When Samsung Electronics Co unveiled a new smartphone at the storied Radio City Music Hall, the Broadway-style spectacle was memorable not for technology, but for a cast of giggling female characters who fantasized about marrying a doctor, fretted about eating too much cake and needed a man’s help to understand how to work the phone.
The stereotypes were blatant even for an industry where skimpily clad booth babes are a staple of trade shows and high-level female executives are a rarity. A backlash spread online as the event, live-streamed on the Internet and broadcast in Times Square, unfolded.
How could an international firm that wants to be seen as an innovator and spends more than US$11 billion a year on advertising and promotions so badly misjudge its audience? Without too much difficulty and often, it turns out.
A day before the Galaxy S4 launch in March last year, the company was criticized in South Africa for using models in bikini tops to show its newest refrigerators and washing machines.
Some months later it was derided for a video promoting a fast data storage device known as a solid state drive. Two men in the ad immediately recognize the device and understand the benefits while a woman, who says she only uses her computer for simple activities such as looking at pictures, is befuddled.
Marlene Morris Town, a marketing professor at Georgetown University’s McDonough School of Business, said the portrayals are “troubling” and imply that men are the sole target of the sales message. If women are the target, the implication is “they are significantly less competent and not able to grasp technology.”
Samsung is hardly alone in talking down to half of its potential customers. Joking that gadgets made by LG Electronics Inc distract attention from models, Facebook user Lee Sang-hoon collected two dozen images of the company’s products promoted by women with ample cleavage. The company’s promotion for a new curved TV was a woman showing off her thighs in a reclining pose.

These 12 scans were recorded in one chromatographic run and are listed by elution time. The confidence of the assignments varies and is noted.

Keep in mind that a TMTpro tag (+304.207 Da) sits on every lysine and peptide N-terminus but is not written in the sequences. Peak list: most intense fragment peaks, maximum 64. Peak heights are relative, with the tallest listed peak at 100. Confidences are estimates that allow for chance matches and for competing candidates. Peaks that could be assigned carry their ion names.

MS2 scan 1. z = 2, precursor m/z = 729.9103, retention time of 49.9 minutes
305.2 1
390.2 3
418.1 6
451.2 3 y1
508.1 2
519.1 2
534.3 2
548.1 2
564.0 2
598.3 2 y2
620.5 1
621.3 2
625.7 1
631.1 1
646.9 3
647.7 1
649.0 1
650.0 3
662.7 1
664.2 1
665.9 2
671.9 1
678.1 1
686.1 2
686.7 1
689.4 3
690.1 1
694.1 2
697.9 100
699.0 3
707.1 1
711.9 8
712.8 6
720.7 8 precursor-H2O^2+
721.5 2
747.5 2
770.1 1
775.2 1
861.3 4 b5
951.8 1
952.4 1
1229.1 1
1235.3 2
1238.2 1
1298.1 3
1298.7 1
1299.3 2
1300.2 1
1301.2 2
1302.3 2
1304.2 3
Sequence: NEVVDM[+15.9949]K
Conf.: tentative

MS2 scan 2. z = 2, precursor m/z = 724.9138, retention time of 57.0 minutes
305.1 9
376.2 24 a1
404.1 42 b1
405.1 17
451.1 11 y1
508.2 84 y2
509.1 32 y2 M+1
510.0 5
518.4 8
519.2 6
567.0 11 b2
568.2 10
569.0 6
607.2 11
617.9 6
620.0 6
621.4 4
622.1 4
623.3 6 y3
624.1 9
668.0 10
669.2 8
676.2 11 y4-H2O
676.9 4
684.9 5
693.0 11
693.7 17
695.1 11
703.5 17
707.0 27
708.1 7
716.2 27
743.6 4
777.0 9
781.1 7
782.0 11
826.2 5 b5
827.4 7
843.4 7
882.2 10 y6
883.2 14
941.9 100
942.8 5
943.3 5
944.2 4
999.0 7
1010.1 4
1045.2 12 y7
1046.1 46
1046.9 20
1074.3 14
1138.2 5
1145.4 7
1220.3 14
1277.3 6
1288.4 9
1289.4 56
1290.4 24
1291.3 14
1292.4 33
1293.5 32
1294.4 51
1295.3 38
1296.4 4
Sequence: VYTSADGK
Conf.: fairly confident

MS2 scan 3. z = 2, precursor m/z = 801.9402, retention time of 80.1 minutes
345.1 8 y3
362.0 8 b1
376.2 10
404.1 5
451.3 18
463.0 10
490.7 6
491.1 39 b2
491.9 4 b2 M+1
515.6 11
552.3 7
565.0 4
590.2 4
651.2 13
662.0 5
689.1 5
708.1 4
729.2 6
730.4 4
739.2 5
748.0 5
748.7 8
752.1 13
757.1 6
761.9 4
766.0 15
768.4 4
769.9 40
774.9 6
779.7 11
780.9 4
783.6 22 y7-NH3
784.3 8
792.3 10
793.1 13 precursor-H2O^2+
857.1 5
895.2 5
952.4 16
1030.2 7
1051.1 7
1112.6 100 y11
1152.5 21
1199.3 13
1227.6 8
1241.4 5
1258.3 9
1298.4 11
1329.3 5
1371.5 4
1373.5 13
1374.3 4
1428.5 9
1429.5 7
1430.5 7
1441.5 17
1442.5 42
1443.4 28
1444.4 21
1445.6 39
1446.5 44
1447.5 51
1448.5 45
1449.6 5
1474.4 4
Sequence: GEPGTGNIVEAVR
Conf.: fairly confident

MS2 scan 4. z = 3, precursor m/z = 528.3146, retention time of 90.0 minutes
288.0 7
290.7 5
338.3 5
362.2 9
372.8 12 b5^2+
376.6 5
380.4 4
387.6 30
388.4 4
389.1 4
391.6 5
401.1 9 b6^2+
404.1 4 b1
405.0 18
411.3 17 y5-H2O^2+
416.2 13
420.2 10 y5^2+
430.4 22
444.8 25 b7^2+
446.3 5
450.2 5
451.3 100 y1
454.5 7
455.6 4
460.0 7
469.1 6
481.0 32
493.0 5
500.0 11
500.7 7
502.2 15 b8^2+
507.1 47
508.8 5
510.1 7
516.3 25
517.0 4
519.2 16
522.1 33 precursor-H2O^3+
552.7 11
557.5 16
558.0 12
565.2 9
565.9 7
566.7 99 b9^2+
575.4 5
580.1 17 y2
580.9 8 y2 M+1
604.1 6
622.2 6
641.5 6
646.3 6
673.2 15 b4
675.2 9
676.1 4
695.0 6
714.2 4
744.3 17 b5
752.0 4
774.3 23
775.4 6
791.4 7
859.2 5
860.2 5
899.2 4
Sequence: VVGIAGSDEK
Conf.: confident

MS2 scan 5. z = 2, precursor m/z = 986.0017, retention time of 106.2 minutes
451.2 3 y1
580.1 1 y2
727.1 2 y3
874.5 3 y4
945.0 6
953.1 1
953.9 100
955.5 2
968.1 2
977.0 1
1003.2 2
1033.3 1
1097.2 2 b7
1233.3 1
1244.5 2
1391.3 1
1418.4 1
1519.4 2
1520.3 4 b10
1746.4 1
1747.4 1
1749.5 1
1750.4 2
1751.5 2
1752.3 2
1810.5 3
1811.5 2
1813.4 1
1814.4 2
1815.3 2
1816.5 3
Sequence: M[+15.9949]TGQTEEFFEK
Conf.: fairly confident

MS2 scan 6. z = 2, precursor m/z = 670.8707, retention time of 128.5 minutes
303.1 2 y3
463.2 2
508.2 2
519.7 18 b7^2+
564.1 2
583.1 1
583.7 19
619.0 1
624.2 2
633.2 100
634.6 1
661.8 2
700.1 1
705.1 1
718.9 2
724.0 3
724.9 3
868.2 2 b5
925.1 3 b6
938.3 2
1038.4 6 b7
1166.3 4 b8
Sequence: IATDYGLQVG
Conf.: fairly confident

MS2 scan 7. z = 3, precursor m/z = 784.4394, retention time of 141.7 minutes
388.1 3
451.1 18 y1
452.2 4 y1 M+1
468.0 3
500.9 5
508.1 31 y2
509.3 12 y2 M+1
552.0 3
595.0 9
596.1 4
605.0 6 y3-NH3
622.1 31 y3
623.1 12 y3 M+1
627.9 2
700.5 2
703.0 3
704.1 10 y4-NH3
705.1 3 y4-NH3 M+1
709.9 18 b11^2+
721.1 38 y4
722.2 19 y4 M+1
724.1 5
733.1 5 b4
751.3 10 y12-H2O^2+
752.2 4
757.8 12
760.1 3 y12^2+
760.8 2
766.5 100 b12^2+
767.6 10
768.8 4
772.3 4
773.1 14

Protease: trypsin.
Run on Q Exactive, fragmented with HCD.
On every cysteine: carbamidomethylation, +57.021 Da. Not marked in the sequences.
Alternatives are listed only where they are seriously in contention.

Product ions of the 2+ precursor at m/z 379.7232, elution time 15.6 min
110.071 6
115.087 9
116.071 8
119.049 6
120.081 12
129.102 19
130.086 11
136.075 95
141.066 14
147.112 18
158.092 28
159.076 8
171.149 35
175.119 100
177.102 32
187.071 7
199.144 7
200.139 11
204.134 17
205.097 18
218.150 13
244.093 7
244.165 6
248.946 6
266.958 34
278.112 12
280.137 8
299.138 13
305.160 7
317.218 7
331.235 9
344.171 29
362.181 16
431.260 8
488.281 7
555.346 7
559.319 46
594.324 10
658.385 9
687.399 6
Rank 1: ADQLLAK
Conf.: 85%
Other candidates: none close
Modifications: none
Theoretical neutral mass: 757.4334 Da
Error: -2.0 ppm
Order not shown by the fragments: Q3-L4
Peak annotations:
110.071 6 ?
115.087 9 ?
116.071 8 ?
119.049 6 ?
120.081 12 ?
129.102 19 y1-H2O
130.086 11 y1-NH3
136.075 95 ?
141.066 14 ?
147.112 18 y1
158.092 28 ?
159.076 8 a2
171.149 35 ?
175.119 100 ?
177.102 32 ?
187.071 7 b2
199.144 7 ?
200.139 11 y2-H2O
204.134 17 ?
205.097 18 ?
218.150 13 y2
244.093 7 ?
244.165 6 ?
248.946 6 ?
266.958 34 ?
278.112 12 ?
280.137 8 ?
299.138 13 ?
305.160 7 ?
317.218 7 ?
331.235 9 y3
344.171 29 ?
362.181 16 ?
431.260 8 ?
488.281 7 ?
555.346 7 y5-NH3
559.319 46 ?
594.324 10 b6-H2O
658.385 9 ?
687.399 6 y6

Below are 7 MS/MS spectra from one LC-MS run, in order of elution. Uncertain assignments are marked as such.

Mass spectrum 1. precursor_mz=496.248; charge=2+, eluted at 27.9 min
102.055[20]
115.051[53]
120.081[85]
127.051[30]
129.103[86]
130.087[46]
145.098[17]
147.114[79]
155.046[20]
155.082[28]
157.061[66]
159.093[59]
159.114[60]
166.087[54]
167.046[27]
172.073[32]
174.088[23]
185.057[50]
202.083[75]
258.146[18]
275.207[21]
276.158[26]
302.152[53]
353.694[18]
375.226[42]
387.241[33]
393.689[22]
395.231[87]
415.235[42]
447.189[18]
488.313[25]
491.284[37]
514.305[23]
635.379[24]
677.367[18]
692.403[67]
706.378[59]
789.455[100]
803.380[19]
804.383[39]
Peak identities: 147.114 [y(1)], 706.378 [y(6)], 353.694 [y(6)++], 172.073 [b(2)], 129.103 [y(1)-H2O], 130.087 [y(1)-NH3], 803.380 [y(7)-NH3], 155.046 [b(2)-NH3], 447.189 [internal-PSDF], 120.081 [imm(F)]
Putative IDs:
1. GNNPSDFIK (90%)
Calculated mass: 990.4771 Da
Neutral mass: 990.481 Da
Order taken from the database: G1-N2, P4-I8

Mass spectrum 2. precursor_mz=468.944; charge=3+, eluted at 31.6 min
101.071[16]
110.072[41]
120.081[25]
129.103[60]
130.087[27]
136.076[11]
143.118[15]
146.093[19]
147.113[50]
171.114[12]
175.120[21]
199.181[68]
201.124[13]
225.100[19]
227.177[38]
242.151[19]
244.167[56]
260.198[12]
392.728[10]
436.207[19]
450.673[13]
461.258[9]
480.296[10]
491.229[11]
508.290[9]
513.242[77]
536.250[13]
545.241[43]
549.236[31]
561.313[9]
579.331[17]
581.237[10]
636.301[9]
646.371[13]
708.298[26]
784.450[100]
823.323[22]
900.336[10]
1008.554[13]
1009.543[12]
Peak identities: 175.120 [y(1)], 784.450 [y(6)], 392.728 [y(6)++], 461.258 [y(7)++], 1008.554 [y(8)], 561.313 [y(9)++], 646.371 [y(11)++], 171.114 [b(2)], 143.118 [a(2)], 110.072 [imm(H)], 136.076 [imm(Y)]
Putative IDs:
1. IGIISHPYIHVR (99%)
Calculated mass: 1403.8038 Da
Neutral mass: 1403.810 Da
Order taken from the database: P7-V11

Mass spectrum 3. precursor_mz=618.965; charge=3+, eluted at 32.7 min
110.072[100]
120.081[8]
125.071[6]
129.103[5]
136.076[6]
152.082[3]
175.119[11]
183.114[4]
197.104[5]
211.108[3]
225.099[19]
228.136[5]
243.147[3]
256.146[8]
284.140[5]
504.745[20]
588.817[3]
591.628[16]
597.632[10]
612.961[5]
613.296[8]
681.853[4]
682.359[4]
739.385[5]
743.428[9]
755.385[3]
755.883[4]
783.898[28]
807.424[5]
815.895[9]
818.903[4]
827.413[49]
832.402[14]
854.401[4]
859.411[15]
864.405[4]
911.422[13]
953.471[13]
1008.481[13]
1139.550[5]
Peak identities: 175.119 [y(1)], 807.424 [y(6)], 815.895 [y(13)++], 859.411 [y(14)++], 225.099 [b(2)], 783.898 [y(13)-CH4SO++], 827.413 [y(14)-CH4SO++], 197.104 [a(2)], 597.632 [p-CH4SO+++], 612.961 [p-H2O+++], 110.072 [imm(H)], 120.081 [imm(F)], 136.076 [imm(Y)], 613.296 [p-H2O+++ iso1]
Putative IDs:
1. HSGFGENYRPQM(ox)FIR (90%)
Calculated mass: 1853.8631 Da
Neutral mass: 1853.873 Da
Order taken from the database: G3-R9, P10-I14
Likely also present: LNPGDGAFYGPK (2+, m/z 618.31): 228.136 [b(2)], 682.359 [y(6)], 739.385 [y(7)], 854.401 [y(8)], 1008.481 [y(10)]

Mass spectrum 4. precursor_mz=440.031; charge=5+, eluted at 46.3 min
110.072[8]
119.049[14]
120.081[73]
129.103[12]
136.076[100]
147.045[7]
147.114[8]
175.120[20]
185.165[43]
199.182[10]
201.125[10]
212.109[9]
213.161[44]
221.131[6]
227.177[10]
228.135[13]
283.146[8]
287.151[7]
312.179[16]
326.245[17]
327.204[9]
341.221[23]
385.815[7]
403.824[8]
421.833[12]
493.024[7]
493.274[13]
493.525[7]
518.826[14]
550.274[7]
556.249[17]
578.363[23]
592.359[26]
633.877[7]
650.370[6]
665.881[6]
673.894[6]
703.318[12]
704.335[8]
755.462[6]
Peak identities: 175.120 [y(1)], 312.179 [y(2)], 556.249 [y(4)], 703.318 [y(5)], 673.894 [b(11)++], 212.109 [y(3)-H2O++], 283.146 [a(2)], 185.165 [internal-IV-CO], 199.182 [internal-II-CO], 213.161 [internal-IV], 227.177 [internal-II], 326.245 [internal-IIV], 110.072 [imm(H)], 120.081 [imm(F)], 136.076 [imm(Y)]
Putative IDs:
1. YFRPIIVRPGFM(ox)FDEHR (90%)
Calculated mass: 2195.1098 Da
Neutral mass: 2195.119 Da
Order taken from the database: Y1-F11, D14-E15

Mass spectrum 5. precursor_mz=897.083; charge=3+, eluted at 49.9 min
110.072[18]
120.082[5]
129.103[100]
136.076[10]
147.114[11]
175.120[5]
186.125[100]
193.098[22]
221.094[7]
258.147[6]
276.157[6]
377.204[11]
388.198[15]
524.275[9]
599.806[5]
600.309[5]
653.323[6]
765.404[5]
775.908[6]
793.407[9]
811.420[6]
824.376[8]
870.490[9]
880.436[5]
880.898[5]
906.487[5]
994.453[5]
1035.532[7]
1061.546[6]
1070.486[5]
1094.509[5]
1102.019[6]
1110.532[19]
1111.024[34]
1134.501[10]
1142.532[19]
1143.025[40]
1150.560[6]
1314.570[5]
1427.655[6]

“Among men, we talk about how LG does breast marketing,” said Lee, but added that LG seemed to have toned down its promotions this year.
Perhaps because depictions of females as adornments and submissive helpers have long been the norm in South Korean commercials and print ads, audiences have rarely questioned how homegrown technology giants such as Samsung and LG Electronics portrayed women. Even as these companies became global names, ingrained aspects of their corporate cultures hardly changed. Some of Samsung’s blunders took place under female leadership. A top marketing executive in its mobile team was a woman and gave the green light to the Radio City Music Hall performance.
Heeding criticism abroad and at home, Samsung this year tried for the first time to dispense with young women in tight clothes for a TV launch in South Korea. It was a small, but somehow bold step as sexualized product launches are a fixture that provide fodder for tabloids and TV and much publicity for the companies.
“In the past, it seemed that a lot of reporters were focusing on something else, not our TVs,” said Kim Hyun-seok, head of Samsung’s TV business.
However, far from winning plaudits, Samsung became the victim of the cult it helped create.
Without models, news photographers and camera crews refused to shoot a new curved screen television at the Samsung launch in February. Instead, they asked female assistants hired to explain technical features to stand next to the TVs.